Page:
May 10, 2015
By South Jersey Times Editorial Board
Dave LeMote wipes down a post clock at Electric Time Company, Inc. in Medfield, Mass., Friday, March 7, 2014. (AP Photo/Elise Amendola)
Is it OK for teenagers — or even younger children — to be out wandering the streets of a town at 2 a.m.?
Anyone with any sense would say “no,” but not everyone agrees.
The New Jersey branch of the American Civil Liberties Union doesn’t like the idea of curfews.
“You don’t lose your right to freedom and liberty under the constitution simply because you are under 18,” Ed Barocas, legal director of the ACLU, told the Times. “Juvenile curfews are essentially lockdowns for persons under 18 for numerous hours of the day.”
The ACLU challenged the curfew law in the North Jersey town of Wanaque and had the courts overturn the ordinance last fall. In response, some towns, including Paulsboro, nixed curfew laws.
The ACLU believes municipal curfews aimed at minors not only removes the right of freedom for the children, but removes the right of parents to determine what is best for their kids.
But that’s just the problem — parents are not being responsible.
The unfortunate truth is that parents aren’t paying attention to where their children are or what they are doing. Or at what time they are doing it.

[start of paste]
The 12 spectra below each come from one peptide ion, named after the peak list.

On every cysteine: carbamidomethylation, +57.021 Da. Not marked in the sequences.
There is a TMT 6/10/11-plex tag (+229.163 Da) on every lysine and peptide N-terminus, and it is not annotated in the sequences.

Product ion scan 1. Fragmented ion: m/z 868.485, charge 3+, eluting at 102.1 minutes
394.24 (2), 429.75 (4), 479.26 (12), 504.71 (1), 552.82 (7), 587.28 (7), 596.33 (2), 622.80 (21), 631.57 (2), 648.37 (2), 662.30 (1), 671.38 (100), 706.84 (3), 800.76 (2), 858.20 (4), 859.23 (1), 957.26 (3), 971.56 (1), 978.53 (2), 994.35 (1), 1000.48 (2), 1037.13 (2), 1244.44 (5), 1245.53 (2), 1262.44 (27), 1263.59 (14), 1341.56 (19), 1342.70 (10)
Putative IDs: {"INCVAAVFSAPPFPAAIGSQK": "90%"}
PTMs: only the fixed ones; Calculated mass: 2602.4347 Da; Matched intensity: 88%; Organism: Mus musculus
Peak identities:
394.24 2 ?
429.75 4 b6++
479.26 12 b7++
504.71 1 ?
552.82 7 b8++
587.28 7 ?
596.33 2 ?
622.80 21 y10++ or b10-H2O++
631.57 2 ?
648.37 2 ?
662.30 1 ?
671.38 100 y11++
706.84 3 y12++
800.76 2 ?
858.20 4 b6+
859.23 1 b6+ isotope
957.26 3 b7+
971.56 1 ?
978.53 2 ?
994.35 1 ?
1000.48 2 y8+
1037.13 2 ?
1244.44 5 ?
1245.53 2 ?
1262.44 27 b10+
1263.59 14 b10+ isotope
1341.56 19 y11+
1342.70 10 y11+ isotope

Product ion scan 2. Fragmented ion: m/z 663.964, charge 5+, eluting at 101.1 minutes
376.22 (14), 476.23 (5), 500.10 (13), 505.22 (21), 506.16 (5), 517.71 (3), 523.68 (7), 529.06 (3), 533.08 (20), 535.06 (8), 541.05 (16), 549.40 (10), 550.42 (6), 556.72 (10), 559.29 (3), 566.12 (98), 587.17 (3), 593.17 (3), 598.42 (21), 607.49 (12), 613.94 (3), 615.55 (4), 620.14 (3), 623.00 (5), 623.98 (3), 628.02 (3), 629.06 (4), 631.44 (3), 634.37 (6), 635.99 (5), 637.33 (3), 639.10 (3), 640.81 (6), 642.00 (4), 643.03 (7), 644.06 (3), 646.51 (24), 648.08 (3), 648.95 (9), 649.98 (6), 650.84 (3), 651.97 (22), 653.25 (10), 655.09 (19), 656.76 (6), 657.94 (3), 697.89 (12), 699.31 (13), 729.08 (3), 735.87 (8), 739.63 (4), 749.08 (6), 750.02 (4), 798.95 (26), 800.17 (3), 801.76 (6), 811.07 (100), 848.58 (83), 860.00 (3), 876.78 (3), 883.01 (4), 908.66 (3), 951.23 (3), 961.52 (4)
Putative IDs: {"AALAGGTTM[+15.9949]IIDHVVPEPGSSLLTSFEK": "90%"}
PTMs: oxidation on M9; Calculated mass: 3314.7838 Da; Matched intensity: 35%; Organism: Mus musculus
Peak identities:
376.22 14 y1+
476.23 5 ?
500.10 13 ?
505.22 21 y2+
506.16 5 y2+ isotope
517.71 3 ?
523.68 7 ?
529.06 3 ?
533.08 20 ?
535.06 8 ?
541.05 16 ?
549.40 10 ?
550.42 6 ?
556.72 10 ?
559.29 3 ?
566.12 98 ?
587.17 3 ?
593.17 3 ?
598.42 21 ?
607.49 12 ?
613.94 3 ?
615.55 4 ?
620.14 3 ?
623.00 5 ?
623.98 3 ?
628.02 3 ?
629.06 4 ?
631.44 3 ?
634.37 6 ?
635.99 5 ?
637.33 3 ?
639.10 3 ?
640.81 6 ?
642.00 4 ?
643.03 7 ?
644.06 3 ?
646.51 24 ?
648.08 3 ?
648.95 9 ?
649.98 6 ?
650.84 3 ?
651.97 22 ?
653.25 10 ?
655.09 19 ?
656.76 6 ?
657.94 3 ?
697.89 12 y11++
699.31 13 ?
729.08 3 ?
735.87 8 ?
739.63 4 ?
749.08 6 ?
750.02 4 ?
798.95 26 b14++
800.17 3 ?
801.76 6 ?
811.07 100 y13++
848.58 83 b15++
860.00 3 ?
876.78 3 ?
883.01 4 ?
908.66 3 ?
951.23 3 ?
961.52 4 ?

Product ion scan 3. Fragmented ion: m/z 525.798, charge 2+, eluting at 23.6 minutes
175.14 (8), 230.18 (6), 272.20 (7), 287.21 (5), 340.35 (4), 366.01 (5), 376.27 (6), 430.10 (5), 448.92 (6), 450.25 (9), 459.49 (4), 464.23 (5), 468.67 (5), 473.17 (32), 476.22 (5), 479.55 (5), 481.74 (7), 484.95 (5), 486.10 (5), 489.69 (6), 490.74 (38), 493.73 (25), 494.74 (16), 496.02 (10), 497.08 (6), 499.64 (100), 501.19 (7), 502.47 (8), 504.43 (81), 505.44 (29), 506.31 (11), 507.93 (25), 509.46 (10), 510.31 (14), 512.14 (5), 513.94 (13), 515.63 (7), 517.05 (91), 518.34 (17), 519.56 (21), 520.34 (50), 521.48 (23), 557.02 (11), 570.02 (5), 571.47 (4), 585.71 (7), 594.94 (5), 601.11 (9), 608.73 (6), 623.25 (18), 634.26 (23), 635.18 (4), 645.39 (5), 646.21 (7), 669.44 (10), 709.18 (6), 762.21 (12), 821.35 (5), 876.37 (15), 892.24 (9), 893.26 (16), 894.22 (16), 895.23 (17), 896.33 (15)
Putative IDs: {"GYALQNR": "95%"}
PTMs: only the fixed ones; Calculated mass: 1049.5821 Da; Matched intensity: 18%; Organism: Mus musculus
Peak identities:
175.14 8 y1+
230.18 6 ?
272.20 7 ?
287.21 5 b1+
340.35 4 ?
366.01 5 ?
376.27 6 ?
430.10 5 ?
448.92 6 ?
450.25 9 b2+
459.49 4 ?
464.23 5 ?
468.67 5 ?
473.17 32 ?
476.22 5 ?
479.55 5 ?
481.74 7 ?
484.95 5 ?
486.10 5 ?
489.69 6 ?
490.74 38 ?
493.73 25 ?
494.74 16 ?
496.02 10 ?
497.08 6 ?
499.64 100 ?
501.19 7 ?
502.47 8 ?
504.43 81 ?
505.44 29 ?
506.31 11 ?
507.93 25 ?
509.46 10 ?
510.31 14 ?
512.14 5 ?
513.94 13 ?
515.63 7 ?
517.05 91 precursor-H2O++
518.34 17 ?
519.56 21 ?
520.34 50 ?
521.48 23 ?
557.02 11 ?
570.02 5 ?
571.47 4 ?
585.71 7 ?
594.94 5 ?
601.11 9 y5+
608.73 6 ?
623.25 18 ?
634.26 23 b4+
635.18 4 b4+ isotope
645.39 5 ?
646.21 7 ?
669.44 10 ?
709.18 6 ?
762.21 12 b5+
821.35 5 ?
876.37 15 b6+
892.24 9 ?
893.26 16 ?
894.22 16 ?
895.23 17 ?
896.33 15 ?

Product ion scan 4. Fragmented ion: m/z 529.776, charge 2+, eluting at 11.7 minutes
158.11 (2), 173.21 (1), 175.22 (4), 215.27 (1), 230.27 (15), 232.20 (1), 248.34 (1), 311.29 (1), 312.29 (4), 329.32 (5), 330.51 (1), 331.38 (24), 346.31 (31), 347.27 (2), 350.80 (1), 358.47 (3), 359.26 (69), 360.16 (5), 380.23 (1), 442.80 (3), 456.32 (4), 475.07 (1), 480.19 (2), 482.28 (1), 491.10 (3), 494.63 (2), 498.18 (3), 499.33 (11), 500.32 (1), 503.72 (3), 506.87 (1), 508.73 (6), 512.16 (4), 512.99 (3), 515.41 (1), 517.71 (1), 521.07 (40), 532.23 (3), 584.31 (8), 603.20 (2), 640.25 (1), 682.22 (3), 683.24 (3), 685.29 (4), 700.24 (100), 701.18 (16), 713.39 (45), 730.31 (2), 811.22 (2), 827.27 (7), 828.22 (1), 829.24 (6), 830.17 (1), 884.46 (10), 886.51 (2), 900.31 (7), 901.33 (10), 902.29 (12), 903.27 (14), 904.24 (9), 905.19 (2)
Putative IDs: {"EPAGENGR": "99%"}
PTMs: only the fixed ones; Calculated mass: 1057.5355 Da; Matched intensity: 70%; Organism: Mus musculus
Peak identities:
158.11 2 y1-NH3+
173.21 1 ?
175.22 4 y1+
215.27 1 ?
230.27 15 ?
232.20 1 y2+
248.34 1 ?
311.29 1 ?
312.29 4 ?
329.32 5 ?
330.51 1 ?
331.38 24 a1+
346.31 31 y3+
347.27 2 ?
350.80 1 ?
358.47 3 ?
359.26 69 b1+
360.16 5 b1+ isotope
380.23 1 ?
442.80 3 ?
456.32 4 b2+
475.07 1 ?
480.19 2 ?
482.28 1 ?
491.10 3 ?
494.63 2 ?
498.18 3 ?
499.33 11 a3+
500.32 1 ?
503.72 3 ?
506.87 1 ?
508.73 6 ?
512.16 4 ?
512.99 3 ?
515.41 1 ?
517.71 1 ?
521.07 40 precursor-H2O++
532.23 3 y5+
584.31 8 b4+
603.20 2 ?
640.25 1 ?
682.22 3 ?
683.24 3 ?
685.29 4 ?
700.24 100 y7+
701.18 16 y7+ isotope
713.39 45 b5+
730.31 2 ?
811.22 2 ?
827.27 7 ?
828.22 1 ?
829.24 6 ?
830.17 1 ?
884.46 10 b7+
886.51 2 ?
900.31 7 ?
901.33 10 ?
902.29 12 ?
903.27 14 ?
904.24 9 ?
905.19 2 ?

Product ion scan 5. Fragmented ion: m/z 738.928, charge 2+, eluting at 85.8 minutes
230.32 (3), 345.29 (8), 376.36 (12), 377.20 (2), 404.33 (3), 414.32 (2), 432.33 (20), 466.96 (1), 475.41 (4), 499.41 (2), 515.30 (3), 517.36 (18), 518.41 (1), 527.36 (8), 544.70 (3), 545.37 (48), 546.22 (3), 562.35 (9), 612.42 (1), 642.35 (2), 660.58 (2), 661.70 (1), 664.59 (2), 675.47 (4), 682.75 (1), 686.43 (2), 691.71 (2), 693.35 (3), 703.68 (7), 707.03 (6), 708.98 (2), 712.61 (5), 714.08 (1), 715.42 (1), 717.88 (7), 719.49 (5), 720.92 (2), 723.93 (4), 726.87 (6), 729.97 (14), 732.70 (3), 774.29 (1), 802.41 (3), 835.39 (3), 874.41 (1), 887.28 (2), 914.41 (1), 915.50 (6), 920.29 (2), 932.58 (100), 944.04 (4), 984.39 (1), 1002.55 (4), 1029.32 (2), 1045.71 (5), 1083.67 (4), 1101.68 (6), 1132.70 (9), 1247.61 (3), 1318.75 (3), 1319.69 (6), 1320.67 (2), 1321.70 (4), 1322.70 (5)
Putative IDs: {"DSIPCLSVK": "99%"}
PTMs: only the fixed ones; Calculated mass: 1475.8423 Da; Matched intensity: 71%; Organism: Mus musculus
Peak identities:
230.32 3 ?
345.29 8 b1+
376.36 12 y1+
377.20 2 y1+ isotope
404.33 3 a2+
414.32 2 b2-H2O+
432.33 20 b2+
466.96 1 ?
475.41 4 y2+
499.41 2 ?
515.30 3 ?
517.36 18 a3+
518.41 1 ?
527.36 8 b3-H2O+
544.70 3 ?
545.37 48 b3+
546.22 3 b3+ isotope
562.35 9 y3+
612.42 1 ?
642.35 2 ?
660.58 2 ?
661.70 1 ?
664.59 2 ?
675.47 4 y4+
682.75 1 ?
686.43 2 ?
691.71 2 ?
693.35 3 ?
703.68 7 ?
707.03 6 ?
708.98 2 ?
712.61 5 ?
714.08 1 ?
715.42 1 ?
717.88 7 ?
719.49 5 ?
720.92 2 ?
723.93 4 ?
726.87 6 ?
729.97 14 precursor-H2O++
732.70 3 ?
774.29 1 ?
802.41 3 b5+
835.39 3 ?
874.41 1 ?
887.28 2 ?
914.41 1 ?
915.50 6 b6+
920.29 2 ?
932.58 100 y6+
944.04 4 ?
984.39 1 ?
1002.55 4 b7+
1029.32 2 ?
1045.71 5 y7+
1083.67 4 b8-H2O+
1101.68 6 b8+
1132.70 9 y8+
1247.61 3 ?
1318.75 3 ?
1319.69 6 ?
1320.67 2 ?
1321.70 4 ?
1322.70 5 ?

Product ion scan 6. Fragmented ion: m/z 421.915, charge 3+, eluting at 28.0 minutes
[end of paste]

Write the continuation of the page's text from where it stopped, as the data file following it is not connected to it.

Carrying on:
The parents themselves are setting poor examples through their own reckless behavior. And it’s guaranteed that those same parents, if told their child was caught in some act of mischief late at night, would offer the “my-child-would-never-do-anything-like-that” response.
There’s nothing good that can come of children out on the streets late at night. They can cause mischief or themselves be hurt or lured into the wrong crowds.
There need to be rules. If the parents won’t set them, towns must to protect the rights of their citizens who might be harmed by late-night teen marauders.
In many towns, police departments are short-staffed and already have enough problems caused by adults in the overnight hours to deal with. They don’t need to tend to roaming children.
When Paulsboro repealed its curfew law, residents were livid.
“It has been constant … everywhere we go we have residents asking when we are going to put a new ordinance in,” Paulsboro Police Chief Chris Wachter said.
Now the borough’s working to institute a reviewed ordinance that they believe will withstand any court test.
Salem City Police Chief John Pelura III, whose town still has curfew laws, sums up the situation the best:
“To me, a 12-, 13-, 14-year-old kid shouldn’t be hanging on the street corner at 1 a.m. It should be a parental responsibility to make sure that doesn’t happen, but sometimes parents need a little coaxing from the government.”
Unfortunately, parents have failed, so laws must fill the void.